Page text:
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Stage 4 Metastatic Colon Cancer

renthead621
Posts: 2
Joined: Sep 2016

My husband was diagnosed with stage 4 metastatic colon cancer that spread to his liver and abdominal lymph nodes. A week later he began chemo therapy. Oxaliplatin ever 3 weeks and Xaloda for 2 weeks on and one week off. After a few days, he had a horrible reaction to the Xaloda. He was having severe chest pains, so they took him off to undergo cardiac tests, which came back negative and he was put back on but a lower dose. 3 cycles later, he was given cetuximeb and another CT scan. That scan showed that he has legions on his lungs now. Surgery does not seem to be an option right now, but he is scheduled to see the surgeon in Feb. He is being seen in a VA facility in New York and, the fact that he was admitted to the hospital on a tuesday night and diagnosed less than 2 days later and that they started treatment right away, I'm not sure they're doing what is best. The problem is that, VA insurance is the only insurance we have and the fact that I'm working is preventing him from being eligible for Medicaid so he could go to Sloan Kettering Cancer hospital, but not enough to get him real medical insurance. The big problem with living in New York City. I am a Home Health Aide by trade, so I don't make much at all. I know his prognosis is not good and I'm scared to death of losing him. I'm depressed and anxious and I don't know what to do. I have a lot of friends and family, but I feel so alone. 

kristasplace's picture
kristasplace
Posts: 956
Joined: Oct 2007

Welcome to the board! I'm very sorry to hear about your husband's diagnosis. It's definitely a scary thing to face, but this diagnosis doesn't necessarily mean the end. There are several of us who've survived many years passed the expected expiration date, and you'll find other caregivers on here who can offer support and advise.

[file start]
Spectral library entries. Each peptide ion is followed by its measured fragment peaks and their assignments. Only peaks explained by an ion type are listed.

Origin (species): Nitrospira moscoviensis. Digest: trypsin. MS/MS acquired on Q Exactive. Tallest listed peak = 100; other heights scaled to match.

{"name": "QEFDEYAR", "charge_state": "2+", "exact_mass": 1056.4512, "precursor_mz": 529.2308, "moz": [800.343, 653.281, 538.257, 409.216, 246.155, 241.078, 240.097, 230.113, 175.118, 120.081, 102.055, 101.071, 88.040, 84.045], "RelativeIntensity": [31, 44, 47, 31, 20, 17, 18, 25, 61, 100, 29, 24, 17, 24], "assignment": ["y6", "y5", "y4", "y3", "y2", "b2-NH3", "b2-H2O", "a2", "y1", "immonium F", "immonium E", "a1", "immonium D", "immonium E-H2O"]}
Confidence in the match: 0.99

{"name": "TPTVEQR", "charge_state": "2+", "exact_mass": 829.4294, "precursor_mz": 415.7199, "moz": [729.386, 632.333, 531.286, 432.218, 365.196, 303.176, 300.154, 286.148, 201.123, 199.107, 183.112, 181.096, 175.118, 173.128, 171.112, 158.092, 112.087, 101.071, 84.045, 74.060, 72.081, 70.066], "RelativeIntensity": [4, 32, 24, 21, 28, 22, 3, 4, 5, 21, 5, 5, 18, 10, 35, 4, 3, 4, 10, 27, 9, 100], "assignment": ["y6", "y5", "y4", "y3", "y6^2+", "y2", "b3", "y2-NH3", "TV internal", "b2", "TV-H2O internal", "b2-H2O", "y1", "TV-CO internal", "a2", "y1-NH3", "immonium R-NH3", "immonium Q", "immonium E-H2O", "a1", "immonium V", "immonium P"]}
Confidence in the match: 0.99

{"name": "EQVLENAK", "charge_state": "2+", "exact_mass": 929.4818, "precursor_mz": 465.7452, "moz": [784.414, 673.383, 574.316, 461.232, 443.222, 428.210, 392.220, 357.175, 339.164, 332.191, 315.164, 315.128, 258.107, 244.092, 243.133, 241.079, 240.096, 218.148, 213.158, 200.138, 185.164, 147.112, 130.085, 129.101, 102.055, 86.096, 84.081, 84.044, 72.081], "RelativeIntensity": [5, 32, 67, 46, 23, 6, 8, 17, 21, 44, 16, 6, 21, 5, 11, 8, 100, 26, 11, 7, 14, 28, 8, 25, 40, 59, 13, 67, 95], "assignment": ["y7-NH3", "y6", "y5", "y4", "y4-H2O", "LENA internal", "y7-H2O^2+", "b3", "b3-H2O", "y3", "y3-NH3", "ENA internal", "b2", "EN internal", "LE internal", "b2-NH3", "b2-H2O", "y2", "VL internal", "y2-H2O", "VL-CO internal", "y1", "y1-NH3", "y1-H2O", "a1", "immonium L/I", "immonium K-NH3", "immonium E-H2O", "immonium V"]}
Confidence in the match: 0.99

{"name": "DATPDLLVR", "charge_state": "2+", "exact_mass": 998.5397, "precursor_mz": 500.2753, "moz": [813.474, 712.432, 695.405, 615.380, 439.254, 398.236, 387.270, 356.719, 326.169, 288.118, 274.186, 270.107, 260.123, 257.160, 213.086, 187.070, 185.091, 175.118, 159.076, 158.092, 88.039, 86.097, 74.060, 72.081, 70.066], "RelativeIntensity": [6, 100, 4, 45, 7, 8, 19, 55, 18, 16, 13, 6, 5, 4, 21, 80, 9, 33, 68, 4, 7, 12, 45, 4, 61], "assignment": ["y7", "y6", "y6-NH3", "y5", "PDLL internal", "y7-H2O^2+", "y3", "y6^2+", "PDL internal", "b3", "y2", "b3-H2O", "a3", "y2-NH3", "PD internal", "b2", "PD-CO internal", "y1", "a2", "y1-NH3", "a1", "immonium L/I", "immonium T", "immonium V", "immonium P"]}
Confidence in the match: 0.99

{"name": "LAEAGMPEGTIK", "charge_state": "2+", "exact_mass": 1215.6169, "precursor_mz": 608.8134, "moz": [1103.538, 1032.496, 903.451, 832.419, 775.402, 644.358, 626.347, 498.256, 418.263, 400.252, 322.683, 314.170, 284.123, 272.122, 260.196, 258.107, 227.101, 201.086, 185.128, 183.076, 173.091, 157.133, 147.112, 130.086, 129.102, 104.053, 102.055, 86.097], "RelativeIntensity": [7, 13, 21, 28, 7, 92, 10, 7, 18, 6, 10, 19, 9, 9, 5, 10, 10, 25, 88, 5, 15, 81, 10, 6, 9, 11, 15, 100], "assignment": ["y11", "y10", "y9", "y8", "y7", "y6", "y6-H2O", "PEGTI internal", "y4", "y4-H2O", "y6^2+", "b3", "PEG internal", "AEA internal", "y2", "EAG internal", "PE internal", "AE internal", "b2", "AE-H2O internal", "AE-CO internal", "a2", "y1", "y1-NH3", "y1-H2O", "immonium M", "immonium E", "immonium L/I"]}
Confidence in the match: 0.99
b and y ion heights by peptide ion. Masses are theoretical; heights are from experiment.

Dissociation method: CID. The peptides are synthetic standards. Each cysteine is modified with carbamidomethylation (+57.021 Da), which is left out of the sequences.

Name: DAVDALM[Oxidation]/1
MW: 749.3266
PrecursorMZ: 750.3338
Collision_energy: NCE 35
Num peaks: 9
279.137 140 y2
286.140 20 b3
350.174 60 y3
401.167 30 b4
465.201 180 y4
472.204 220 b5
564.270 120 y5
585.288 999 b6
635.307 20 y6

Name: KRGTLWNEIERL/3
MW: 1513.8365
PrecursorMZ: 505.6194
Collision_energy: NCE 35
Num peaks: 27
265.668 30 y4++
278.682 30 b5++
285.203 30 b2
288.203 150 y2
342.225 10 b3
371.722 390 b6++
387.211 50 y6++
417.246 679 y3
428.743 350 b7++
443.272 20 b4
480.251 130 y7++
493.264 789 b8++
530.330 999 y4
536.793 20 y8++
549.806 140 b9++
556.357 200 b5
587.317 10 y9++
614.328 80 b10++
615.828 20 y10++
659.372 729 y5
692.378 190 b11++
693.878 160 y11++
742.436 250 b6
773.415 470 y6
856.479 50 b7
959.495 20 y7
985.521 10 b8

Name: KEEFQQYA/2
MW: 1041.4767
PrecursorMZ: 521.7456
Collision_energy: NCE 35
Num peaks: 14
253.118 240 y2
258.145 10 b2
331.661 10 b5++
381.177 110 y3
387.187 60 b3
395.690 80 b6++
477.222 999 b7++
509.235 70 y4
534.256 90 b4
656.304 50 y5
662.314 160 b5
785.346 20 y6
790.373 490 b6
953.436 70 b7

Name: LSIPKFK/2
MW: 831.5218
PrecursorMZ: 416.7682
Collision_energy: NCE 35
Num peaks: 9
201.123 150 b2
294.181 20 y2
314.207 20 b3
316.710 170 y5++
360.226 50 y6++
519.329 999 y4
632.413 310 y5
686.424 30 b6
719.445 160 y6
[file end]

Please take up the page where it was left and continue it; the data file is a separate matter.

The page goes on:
Many hugs, and best wishes!

Krista

Lovekitties's picture
Lovekitties
Posts: 3327
Joined: Jan 2010

Sorry you find your hubby and yourself in this situation, but you have found a very supportive group here.  They are willing to share their experiences, make suggestions and be there to support you and him emotionally.

Your concerns about the VA are a bit different than most, who are found waiting and waiting for things to happen.  The fact that they have been quick to diagnose is good.  The fact that they have started a treatment plan is good.  Are you worried that they have misdiagnosed him or that he should be receiving a different treatment?

It seems that his care is pretty much tied to the VA for the reasons you mention.  I don't know, but perhaps you could get at least a second opinion from Sloan.  They may have other options to suggest or recommend.  Of course that would be out of pocket expense.

Have you asked if the lesions in the lung was tied to the chemo or the disease?

I didn't have chemo so cannot comment on the treatment plan, but there are others who might chime in on that.  The best you can do for him is to ask questions and monitor his treatment and results.  We all have to either be our own advocate or an advocate for our loved one.

Wishing hubby good results.  Please keep coming back for our support.  You are not alone, now that you found us.

Marie who loves kitties

nateswife's picture
nateswife
Posts: 65
Joined: Sep 2016

Hello Renthead,